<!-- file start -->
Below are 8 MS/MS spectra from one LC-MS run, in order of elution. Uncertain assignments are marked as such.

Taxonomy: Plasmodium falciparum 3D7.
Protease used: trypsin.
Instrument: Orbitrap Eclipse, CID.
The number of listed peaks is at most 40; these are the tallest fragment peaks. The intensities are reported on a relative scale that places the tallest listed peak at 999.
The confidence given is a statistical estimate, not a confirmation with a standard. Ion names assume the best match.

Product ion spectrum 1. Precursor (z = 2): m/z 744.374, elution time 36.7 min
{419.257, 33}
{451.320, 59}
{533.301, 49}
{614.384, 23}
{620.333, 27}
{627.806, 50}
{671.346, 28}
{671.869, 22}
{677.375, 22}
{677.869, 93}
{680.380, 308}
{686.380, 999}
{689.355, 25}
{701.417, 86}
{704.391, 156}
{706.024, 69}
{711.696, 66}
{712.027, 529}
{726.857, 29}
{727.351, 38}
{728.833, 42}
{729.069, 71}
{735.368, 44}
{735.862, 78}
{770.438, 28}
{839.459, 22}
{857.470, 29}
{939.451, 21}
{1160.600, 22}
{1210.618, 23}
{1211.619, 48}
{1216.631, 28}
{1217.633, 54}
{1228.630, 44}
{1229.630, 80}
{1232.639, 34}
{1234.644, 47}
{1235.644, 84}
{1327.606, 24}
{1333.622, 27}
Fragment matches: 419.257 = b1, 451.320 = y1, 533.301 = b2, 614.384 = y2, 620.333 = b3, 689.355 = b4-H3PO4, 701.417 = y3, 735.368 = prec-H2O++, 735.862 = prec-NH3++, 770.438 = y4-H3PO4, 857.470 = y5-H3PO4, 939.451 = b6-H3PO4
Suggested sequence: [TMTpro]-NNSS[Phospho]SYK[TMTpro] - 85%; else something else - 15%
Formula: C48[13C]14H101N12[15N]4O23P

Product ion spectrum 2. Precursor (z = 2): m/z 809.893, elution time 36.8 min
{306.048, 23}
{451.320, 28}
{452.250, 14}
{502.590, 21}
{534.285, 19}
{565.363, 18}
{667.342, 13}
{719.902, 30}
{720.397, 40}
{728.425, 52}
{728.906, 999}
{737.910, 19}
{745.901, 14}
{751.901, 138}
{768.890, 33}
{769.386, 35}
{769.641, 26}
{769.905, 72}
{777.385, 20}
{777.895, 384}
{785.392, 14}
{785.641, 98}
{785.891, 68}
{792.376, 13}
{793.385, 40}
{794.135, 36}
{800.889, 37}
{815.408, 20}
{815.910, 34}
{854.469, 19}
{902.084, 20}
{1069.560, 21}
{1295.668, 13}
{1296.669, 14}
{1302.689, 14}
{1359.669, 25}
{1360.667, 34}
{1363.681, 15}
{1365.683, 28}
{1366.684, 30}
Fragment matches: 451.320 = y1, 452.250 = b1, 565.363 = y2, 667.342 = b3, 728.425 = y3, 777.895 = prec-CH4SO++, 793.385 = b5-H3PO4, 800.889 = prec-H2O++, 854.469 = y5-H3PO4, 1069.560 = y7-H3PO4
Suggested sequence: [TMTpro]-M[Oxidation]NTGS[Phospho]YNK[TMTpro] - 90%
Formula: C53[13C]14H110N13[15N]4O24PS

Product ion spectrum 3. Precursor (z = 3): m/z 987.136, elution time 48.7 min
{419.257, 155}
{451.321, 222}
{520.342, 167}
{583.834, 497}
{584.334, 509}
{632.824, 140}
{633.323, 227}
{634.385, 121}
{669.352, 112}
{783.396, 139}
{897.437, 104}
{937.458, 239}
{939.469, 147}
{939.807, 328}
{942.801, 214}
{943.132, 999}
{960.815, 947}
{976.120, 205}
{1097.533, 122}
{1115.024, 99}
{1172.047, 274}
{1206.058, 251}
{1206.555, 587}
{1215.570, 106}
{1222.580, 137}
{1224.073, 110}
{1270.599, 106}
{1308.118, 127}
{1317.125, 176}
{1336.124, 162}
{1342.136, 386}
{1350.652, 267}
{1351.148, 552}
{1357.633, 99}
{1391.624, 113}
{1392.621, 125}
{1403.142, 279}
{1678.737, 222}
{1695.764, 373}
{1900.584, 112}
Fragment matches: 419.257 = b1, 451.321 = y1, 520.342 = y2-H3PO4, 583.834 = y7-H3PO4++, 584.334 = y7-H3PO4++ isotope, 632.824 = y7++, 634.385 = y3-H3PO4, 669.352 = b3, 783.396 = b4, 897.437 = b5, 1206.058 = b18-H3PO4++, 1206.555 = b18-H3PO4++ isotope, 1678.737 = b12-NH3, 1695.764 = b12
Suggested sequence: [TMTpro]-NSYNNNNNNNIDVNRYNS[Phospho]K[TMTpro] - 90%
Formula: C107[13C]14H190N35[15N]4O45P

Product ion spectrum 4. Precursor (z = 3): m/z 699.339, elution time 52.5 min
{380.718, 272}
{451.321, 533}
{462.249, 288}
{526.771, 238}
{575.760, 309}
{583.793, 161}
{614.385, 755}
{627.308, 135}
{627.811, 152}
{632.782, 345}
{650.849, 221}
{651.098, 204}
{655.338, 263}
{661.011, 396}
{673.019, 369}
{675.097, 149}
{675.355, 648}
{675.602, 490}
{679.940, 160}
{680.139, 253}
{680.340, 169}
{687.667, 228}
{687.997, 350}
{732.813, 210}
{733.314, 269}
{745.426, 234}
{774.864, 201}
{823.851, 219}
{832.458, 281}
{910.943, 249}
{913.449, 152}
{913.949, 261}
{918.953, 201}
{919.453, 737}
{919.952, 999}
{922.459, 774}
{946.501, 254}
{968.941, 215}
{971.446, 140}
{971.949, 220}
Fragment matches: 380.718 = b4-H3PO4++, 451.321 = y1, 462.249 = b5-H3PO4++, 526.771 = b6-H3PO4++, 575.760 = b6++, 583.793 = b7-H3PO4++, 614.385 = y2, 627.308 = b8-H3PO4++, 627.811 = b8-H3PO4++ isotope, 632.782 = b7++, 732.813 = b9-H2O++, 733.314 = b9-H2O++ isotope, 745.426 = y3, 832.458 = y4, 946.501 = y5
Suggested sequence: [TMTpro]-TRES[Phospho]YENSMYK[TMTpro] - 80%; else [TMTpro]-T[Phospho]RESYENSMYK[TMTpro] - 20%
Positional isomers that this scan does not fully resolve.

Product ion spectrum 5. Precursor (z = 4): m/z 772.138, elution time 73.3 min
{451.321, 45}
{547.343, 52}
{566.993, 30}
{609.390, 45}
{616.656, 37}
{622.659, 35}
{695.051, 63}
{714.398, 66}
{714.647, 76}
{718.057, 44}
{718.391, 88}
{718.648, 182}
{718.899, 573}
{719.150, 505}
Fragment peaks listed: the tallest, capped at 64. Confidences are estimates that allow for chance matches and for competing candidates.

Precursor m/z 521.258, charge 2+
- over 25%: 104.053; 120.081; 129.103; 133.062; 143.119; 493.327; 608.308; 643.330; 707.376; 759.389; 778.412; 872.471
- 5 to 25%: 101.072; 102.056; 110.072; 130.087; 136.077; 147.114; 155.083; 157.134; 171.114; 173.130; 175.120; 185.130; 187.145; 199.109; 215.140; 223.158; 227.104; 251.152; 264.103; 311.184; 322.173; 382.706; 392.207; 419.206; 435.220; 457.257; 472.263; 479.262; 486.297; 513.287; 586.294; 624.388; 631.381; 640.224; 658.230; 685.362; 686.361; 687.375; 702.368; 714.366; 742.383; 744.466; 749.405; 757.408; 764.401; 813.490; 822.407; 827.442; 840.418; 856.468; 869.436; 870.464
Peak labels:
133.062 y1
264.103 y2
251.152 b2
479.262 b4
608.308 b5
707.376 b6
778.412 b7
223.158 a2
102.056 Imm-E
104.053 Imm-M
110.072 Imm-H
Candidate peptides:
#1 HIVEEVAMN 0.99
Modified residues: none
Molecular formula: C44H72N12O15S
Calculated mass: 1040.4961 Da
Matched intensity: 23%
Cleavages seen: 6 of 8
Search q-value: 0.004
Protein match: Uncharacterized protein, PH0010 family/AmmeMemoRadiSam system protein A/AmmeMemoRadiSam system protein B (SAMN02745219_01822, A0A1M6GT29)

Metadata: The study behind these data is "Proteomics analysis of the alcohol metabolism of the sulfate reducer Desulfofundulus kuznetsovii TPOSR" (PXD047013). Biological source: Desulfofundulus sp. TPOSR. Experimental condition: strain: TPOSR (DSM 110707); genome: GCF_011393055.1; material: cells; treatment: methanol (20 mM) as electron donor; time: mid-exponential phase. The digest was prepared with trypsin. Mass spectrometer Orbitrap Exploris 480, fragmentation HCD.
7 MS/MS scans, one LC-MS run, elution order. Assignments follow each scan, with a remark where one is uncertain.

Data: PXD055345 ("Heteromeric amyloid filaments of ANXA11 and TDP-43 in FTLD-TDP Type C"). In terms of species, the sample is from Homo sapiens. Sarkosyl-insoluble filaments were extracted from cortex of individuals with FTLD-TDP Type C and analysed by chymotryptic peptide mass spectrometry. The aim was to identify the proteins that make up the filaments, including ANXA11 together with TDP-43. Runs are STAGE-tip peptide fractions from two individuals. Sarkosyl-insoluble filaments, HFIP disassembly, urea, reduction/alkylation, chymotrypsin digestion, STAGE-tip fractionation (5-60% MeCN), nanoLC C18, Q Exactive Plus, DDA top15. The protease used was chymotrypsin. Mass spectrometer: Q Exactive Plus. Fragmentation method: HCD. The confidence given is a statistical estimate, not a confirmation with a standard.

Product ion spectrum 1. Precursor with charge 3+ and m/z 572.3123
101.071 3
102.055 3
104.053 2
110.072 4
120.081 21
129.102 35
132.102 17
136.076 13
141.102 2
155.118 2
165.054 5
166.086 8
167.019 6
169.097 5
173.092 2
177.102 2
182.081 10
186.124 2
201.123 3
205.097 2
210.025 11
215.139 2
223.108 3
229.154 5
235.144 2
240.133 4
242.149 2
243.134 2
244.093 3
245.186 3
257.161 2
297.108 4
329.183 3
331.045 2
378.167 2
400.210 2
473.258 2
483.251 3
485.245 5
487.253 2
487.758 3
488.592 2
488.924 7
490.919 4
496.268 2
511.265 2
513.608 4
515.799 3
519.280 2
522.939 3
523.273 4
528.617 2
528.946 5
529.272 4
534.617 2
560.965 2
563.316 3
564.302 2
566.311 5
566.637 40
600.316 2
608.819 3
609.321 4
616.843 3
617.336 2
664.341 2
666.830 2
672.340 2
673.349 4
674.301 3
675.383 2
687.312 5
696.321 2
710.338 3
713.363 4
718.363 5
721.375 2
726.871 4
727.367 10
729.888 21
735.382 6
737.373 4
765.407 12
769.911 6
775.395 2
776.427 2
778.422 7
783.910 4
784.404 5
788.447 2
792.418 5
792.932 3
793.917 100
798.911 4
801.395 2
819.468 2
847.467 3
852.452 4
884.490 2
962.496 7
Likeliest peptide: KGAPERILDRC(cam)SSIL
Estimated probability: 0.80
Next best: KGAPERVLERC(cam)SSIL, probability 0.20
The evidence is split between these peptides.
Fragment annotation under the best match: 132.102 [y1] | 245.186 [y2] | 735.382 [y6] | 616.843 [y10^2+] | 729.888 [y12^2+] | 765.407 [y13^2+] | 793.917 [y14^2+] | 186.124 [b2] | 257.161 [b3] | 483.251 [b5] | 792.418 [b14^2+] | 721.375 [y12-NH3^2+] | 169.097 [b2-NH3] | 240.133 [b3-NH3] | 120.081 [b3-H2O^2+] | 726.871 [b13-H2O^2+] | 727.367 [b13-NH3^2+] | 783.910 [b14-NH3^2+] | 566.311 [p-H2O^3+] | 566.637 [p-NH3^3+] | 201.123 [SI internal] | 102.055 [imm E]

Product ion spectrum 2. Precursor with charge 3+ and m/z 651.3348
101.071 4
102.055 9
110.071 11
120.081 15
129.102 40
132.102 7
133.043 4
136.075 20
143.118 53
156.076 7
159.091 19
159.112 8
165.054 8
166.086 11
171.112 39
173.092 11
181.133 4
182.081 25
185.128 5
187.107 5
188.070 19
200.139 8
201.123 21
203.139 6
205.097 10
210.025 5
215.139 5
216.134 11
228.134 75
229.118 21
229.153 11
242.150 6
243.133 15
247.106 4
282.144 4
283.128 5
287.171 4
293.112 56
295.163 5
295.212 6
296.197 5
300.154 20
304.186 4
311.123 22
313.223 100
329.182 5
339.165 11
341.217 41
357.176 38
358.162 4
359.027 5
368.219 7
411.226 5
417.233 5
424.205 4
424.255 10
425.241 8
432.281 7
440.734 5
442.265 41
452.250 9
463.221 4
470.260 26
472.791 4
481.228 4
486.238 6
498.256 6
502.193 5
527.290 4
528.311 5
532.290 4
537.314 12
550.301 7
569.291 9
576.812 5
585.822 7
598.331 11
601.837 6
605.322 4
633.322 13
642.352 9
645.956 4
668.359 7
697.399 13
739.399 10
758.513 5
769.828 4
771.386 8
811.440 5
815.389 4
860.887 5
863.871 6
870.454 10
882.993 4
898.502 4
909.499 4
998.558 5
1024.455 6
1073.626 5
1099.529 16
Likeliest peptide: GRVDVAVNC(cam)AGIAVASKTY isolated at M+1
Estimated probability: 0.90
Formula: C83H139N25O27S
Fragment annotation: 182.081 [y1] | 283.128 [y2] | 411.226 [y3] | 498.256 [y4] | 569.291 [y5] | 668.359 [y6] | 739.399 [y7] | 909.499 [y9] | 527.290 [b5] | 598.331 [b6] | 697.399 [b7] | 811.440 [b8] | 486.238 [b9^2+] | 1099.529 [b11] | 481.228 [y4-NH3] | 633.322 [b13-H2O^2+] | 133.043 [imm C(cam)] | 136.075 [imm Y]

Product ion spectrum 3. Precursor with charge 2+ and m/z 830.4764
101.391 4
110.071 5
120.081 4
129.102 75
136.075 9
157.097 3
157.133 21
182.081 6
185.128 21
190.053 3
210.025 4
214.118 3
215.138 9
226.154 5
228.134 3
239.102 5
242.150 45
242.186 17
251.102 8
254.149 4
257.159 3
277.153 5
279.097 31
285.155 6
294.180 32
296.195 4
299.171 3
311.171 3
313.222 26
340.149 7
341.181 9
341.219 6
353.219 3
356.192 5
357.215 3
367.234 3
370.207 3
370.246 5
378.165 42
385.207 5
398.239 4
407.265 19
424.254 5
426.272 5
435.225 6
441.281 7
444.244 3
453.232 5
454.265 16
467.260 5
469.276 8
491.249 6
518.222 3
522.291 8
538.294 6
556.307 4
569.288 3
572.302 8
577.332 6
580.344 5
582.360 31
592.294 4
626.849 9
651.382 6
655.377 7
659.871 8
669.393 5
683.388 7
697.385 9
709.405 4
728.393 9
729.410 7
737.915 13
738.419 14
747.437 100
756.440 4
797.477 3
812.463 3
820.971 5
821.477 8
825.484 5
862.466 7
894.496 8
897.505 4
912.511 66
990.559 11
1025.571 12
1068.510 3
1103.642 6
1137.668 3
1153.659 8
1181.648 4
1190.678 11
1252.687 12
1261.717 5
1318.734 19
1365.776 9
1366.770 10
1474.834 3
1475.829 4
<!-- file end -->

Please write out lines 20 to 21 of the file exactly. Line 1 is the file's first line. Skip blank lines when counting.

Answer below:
{689.355, 25}
{701.417, 86}